- use of dabigatran, apixaban, or rivaroxaban with concomitant clarithromycin (which inhibits CYP3A4 and P-gp) or azithromycin (which has a weaker inhibitory effect on CYP3A4 and P-gp) as a comparison (14).
The primary outcomes for the study of Hanigan et al included major, clinically relevant non-major, and minor bleeding as defined by the International Society on Thrombosis and Haemostasis for the study of Hanigan et al. (13) with the primary outcomes for the study by Hill et al was hospital admission or emergency department visit with major hemorrhage. (14).
There are limitations in both studies consisting mainly in the retrospective design, the difference in baseline within examined groups, age of the population (which included patients with an average age of 68 years in the work of Hanigan et al.  and only patients older than 66 years in the study of Hill et al. ) and the lack of control of dose adjustment for DOACs, P-gp and CYP3A4 inhibitors and antibiotics. Nevertheless, the results of the two studies point toward an effect of DDIs on bleeding outcomes summarized as follows:
- the use of moderate P-gp and CYP3A4 inhibitors together with rivaroxaban or apixaban is associated with increased bleeding events compared to the use of DOACs alone. A composite of major, clinically relevant non-major and minor bleeding was experienced in 26.4% vs 18.4%, (hazard ratio 1.8; 95% CI: 1.19−2.73; p=0.006) of patients in the DDI and control group, respectively;
- the study failed to demonstrate any bleeding risk when analyzing inhibitor drugs alone;
- the use of clarithromycin together with DOACs (apixaban, dabigatran, or rivaroxaban) was associated with a small but statistically significant increased risk of hospitalization due to major hemorrhagic events compared to the use of azithromycin (95.9 [95% CI: 89.3−102.9] per 1000 person-years for clarithromycin group vs 53.1 [95% CI: 50.2−56.2] per 1000 person-years for azithromycin group).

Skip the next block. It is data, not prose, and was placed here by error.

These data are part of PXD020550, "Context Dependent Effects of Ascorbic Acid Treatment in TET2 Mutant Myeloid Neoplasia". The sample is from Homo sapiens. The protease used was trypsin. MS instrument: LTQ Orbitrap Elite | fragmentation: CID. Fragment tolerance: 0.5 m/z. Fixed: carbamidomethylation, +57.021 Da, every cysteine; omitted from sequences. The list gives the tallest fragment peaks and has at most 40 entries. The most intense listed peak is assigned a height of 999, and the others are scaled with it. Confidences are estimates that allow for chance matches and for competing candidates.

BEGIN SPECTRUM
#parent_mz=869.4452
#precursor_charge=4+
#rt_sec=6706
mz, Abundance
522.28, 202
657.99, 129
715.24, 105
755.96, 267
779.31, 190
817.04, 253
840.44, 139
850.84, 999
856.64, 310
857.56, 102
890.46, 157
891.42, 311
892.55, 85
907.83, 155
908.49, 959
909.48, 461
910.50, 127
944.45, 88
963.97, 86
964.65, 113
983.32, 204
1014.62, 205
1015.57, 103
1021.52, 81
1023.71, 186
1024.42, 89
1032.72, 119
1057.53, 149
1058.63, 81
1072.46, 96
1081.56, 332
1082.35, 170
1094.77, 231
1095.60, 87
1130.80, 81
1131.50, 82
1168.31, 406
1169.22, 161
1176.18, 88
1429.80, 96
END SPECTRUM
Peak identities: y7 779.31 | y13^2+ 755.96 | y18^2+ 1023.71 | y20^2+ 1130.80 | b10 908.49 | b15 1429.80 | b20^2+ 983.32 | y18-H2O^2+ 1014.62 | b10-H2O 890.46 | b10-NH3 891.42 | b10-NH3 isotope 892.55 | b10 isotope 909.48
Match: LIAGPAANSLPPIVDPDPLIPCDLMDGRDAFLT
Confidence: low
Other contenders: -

The two studies differ with regard to the population tested. In the study of Hanigan et al. (13), the smaller population size did not allow for evaluation of the contribution of renal dysfunction. On the other hand, data from Hill et al. (14) showed a DDI between DOACs and clarithromycin after adjustment for kidney dysfunction. Both studies suggest a clinically significant risk based on real-world study populations, showing the possible outcome of the use of DOACs with specific P-gp and CYP3A4 inhibitors. These studies provide clinicians with further evidence supporting the necessity for checking potential DDI when managing anticoagulation treatment in CAT patients.
This article has been sponsored by an unrestricted educational grant from LEO Pharma A/S.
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- January CT, Wann LS, Calkins H et al. AHA/ACC/HRS focused update of the 2014 AHA/ACC/HRS guideline for the management of patients with atrial fibrillation. J Am Coll Cardiol 2019;74:132.
- Agnelli G, Buller HR, Cohen A, et al; AMPLIFY Investigators. Oral apixaban for the treatment of acute venous thromboembolism. N Engl J Med. 2013;369(9):799-808.
- Canadian Institute for Health Information. Adverse drug reaction-related hospitalizations among seniors, 2006 to 2011. Canadian Institute for Health Information; 2013. https://secure.cihi.ca/free_products/Hospitalizations%20for%20ADR-ENweb.pdf
- Vakkalagadda B, Frost C, Byon W, Boyd RA, Wang J, Zhang D, Yu Z, Dias C, Shenker A, LaCreta F. Effect of rifampin on the pharmacokinetics of apixaban, an oral direct inhibitor of factor Xa. Am J Cardiovasc Drugs 2016;16(2):119–127.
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- Hanigan S, Das J, Pogue K, Barnes GD, Dorsch MP. The real-world use of combined P-glycoprotein and moderate CYP3A4 inhibitors with rivaroxaban or apixaban increases bleeding. J Thromb Thrombolysis. 2020;49(4):636-643. doi:10.1007/s11239-020-02037-3.
- Hill K, Sucha E, Rhodes E, et al. Risk of hospitalization with hemorrhage among older adults taking clarithromycin vs azithromycin and direct oral anticoagulants. JAMA Intern Med. 2020;180(8):1-10.